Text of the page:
Born in 1892 in a poor black community in Atlanta, Texas, Bessie Coleman was not encouraged to follow her dreams. At the time, colored*** children were not expected to finish school, let alone have the ambition to fly. But nothing could stop Bessie. She worked hard and became the first woman of color to obtain an international flying license. She would go on to become famous nationally for her feats in an airplane as well as her fierce determination and integrity.
Bessie had to work to have the money to go to school. When her funds ran out she moved to Chicago to join her brothers in 1915. Her brother fought in WWI and returned home with stories of French female pilots. Bessie was intrigued and tried to enroll in pilot school. No one would take a black woman as a student.
She saved her money and took French classes. With the help of Robert Abbott, publisher of the most famous African-American newspaper in the United States, Bessie went to France. She was accepted at one of the country’s top flight schools. Though she was the only black woman in her class, she was determined to succeed.
Bessie knew that flying was dangerous. She saw planes crash, but that didn’t stop her. On June 15, 1921, Bessie received her international pilot’s license. She flew in air shows all over Europe. Then Bessie returned to the United States.
She was sure she could find work as a pilot with her prestigious license but few people were willing to hire black females. Bessie went back to Europe for more training. She learned how to do stunt flying and daredevil feats that would become known as ‘barnstorming’. She became famous for her aerial maneuvers – multiple loops, spins, barrel rolls and dives across the sky. By the time Bessie returned to the United States in 1922 she was quite famous.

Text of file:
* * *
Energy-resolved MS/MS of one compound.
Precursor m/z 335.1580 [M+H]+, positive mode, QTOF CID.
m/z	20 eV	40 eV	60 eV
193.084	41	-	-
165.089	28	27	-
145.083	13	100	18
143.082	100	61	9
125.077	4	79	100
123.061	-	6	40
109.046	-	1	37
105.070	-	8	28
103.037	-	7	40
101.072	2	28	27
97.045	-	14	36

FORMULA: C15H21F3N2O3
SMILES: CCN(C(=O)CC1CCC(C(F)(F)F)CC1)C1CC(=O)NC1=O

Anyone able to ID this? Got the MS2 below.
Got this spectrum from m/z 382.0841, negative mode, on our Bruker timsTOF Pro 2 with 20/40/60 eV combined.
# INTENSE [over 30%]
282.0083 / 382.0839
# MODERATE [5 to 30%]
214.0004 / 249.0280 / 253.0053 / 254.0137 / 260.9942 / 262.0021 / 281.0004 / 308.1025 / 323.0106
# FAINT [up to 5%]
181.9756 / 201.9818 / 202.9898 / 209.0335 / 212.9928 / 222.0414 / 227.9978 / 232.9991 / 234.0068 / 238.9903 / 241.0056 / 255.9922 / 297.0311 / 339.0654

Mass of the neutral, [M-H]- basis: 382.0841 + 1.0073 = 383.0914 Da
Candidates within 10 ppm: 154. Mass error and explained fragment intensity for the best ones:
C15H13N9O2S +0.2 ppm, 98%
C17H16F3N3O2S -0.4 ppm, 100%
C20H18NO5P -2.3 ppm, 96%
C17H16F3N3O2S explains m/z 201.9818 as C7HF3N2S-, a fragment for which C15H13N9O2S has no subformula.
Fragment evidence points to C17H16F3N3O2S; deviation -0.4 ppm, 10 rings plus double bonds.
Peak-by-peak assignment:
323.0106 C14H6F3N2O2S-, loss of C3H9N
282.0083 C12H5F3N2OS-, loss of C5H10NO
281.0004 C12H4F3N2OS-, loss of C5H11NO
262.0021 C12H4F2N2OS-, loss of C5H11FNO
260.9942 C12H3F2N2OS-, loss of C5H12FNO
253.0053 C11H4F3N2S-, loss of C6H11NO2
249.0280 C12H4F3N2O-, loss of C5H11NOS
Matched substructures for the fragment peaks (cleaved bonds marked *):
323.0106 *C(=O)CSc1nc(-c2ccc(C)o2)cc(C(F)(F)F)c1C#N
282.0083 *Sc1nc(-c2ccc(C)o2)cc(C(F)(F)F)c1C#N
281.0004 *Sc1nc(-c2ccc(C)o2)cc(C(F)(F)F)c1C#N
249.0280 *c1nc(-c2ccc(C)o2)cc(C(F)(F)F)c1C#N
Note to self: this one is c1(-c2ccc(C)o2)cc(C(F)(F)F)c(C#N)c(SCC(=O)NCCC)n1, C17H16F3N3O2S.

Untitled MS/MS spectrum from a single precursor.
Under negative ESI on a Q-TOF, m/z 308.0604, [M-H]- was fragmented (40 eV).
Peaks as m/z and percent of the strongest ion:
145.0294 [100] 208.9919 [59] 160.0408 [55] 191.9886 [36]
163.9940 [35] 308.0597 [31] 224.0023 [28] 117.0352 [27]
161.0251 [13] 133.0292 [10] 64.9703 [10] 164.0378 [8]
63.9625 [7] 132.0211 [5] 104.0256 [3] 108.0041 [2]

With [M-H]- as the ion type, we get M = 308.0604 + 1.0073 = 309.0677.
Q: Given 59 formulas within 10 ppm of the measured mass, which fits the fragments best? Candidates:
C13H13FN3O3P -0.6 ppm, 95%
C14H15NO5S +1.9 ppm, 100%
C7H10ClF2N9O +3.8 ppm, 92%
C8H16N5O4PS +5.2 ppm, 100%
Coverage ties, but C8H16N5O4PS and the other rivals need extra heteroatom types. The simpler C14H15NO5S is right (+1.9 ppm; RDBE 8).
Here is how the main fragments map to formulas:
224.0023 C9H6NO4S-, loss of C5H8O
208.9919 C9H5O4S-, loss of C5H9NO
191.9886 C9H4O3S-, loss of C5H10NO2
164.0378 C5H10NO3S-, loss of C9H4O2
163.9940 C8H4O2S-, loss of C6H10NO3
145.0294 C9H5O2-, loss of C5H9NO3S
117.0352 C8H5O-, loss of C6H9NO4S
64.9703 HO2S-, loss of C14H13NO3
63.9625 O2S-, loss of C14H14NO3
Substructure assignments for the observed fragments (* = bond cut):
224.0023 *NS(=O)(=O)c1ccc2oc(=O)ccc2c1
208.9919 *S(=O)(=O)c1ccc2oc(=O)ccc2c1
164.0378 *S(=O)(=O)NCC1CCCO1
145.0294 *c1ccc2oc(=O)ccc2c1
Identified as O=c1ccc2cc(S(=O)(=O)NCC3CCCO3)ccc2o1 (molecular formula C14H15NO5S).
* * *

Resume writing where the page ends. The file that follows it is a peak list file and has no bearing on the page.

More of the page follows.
Bessie had her first air show in America on Labor Day, 1922. The following year she was hurt badly in a crash. The indomitable “Queen Bess” was flying again three months later. Also nicknamed ‘Brave Bess’, she continued to cause a sensation with her flying for the next five years.
Bessie wanted to do more than just amaze people with her flying ability. She wanted her life to show the world what women of color could do. Bessie traveled around the country lecturing audiences in churches, theaters and schools about flying. She showed films of her work to encourage colored people to follow their dreams.
Using her popularity as leverage, Bessie refused to appear in places where there was segregation. She insisted for example, that white and colored be allowed to use the same entrances to the shows. She insisted that the show promoters treat everyone the same. Bessie also wanted to open a flight school for colored people.
Bessie’s story ended tragically and much too soon. In 1926, only 34 years of age, Bessie and another pilot, William D. Wills were flying to Orlando, Florida to attend an air show when Williams lost control of the plane. Bessie had unbuckled her belt so she could scout the area better and she fell to her death from 3500 feet in the air. Wills was also killed as the plane crashed.
Over 10,000 people came to pay their respects at Bessie’s funeral in Chicago. Black pilots from the Chicago area instituted an annual fly over of her grave on the anniversary of her death, April 30. This year’s flyover, 2017, will be the 38th.
In 1929 William J. Powell founded the Bessie Coleman Aero Club. In 1977 the Bessie Coleman Aviators Club was founded. Bessie is remembered as a woman who persevered against great odds to fulfill her dream. She is a great role model for young people to follow their dreams.
***At the time, black people were referred to as ‘colored’. The term ‘African-American’ did not come into being until a few decades later.
You can see some wonderful pictures of Bessie on the following YouTube sites:
1.Bessie Coleman on youtube.com
2. Bessie Coleman – An American Hero ( many great pictures! )
The YouTube site below has some video of that period of time showing some aerial stunts:
Bessie Coleman – Smithsonian Channel VIDEO – “The First Female African American Pilot”
A great little book, written for young readers is:
Bessie Coleman: Trailblazing Pilot, from Scholastic, Inc., Rookie Biographies Series, 2016. Written by Carol Alexander.